Thursday, July 7, 2011

YA Decadent Blog Stomp: Bitter Roses

Good morning, Blog Buds!  It's my turn for the blog stomp.  Please scroll to the bottom or click on the Blog Stom icon on the sidebar to the left to learn how you can enter the daily drawings and the Grand Prize drawing for the loaded KINDLE!  
Looking around at all the wonderful YA Authors I hang out with at Decadent got me thinking about why I write Young Adult in the first place.  Well, at first, I didn't.  I had no idea what I wrote.  I just had big stories in my head and I wrote them down.  It wasn't until people started critting them for me over at Critique Circle  , people like Sara Gwen  who was a teenager at the time, that I started getting feedback about having a 'voice' best suited to writing for teens.  Duh.  So, I worked on toning that voice and packaging my stories for that audience. 
So, why is my voice best suited for teens?  My personal opinion is my lack of Bitter Roses.  What I mean by that is Adults seem to go through a change at around age 20 (scientifically speaking, this is the age at which the human brain stops growing) and they begin to look back on their childhood and adolescence either in Bitterness or through Rose-Colored Glasses.  Their ability to Think and Feel as their younger selves diminishes dramatically. (I've seen a similar thing happen around age 40, but that's for a different post.)
This diminishing never happened for me.
Here's a song to demonstrate what I mean:
'When I Grow Up' by the Beach Boys
As I was saying, I still Think and Feel childhood and adolescence, which is undoubtedly why I was a Childcare Professional for years and years before having my own four children and finally becoming a published YA author.
And there's another thing.  My childhood and teens were far from ideal.  I've read that other authors, most notably J.K. Rowling  write for young people as a way to recapture childhood, because their own was not-so-good.  I know I'm nowhere near the calibur of author Rowling is, but I think I've learned something she has too and I've learned to infuse my stories with it.  You can either let Pain fester into Bitterness and end up miserable.  Or, you can turn Pain on its ear and become Empathetic to those who suffer similarly.  This is why the heroine of the Ophelia Dawson Chronicles is an Empath.  It's a supernatural ability for her, but any human can learn empathy by really seeing and feeling for those around her, and then acting in a compassionate way.  I'm not saying I've arrived at that, but my journey in life is taking me there.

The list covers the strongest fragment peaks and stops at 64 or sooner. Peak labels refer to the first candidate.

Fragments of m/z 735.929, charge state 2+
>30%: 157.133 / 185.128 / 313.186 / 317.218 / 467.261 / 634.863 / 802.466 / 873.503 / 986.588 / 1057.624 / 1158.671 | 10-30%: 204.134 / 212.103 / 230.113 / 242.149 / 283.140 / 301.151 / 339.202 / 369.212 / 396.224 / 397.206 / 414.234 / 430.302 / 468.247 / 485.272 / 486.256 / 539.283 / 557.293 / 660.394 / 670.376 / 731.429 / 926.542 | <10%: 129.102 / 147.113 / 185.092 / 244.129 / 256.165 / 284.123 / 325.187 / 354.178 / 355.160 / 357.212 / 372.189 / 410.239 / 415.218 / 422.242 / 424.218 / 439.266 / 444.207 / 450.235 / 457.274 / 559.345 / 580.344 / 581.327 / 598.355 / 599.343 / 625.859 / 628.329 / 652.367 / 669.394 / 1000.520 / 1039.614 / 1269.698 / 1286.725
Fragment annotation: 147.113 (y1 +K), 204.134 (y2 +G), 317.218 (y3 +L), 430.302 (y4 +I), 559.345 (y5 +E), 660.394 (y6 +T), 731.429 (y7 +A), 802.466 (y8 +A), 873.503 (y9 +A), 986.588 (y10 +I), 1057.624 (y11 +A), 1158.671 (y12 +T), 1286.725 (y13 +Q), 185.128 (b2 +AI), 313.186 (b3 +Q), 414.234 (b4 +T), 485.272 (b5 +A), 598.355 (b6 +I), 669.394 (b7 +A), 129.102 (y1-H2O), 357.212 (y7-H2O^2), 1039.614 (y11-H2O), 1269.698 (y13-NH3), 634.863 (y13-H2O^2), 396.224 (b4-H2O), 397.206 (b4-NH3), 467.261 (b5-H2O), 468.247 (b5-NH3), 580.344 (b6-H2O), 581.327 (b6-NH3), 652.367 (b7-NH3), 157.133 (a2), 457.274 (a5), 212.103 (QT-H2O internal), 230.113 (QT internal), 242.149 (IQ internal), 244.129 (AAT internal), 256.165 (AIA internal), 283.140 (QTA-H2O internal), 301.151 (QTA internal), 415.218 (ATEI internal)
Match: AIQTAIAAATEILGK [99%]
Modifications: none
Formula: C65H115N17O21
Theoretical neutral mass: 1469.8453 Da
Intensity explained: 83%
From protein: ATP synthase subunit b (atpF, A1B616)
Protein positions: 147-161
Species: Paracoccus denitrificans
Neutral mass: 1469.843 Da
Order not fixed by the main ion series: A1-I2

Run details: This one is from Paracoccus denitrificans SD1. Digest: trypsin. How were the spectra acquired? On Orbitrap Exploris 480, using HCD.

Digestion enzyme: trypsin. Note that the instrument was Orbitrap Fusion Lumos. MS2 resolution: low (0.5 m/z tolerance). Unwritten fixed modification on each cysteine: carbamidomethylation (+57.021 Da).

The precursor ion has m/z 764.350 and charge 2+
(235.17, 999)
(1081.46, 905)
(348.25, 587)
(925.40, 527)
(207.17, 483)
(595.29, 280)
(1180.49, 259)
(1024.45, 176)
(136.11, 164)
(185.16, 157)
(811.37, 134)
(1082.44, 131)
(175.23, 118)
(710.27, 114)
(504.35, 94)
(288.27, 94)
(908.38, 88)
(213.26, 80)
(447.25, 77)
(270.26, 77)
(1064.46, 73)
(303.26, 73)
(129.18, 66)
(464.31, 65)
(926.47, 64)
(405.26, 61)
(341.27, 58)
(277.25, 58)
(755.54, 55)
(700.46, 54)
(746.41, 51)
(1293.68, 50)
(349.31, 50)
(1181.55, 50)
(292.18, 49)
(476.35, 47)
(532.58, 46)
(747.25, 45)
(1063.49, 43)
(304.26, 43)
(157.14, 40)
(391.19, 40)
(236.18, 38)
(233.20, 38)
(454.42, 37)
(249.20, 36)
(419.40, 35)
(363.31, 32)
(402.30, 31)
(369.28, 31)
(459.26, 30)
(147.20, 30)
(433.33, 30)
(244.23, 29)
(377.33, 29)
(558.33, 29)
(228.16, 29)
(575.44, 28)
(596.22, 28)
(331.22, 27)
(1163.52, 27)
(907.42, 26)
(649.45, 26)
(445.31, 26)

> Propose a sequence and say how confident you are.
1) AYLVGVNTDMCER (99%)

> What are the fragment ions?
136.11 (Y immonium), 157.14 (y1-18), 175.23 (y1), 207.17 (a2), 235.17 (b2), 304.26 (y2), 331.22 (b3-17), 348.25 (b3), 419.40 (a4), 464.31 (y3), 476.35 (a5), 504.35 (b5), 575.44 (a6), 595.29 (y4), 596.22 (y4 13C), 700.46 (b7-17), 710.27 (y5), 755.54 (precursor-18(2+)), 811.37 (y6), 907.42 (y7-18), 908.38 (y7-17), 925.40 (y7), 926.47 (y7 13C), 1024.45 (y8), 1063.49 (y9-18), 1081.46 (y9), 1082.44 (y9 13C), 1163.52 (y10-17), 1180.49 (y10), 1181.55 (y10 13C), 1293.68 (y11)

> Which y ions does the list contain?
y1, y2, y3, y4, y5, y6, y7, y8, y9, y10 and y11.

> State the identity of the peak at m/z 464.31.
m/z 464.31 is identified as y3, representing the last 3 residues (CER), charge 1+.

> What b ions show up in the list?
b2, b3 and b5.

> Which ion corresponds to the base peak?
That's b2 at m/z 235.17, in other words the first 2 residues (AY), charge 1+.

Commenters on today’s post are entered to win a Decadent title of their choice. In addition, all commenters will be entered into Decadent’s grand prize drawing. There’s some great stuff to win, so please enter today and enter often!
Kimber An


Jessica Subject said...

Kimber, that is a great way to describe writing for YA. Thank you for the article!

Kimber An said...

Thanks, Jessica!

Anonymous said...

Thanks for sharing. An interesting take on writing YA. I really enjoyed reading it. Thanks!

Julie/J.A. Campbell

Sally A Wolf said...

I know what you mean I want to write mystery/thrillers like Dean Koontz but every time I sit down to write all that I am able to type are stories for my kids.

Misty said...